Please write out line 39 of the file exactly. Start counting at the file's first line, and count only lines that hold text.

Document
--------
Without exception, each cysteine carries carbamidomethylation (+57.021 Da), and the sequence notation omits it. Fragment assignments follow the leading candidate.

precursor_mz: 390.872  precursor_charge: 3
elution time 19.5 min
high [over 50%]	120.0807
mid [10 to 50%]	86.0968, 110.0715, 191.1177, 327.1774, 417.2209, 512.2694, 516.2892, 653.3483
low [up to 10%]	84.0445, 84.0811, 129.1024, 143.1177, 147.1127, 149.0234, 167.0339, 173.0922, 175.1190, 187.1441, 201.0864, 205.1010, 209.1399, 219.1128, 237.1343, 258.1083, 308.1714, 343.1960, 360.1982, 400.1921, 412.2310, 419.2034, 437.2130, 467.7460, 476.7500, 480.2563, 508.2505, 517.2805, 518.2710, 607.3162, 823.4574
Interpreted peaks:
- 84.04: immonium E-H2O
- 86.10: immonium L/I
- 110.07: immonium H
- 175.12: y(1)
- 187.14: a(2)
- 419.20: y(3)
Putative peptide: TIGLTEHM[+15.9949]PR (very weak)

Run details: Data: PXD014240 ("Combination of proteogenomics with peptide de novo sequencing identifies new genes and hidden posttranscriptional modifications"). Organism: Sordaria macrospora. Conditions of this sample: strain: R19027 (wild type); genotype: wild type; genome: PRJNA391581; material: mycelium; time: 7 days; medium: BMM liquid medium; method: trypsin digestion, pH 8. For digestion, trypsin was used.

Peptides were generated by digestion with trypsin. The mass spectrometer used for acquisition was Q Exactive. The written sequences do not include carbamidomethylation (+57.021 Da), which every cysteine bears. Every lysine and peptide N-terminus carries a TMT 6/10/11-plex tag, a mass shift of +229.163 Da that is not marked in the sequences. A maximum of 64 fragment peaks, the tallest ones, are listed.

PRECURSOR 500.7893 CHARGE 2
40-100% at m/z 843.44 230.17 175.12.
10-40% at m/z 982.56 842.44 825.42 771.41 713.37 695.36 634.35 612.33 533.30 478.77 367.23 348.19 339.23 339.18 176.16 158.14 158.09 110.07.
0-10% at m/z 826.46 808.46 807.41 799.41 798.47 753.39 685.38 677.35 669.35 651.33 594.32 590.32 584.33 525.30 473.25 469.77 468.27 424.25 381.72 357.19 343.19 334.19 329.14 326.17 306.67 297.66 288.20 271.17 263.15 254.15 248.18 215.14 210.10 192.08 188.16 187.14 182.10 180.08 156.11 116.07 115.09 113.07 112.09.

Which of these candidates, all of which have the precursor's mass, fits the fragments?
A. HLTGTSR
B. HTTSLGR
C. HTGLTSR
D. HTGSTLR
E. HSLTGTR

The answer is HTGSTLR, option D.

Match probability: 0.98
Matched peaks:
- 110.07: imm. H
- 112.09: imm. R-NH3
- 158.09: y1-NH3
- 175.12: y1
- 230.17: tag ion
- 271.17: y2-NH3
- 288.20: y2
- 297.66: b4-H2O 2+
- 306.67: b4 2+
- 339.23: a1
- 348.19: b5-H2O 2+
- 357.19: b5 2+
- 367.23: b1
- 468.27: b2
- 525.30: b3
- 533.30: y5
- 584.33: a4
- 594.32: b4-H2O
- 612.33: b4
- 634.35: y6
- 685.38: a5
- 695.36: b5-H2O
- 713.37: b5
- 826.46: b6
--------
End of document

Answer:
- 339.23: a1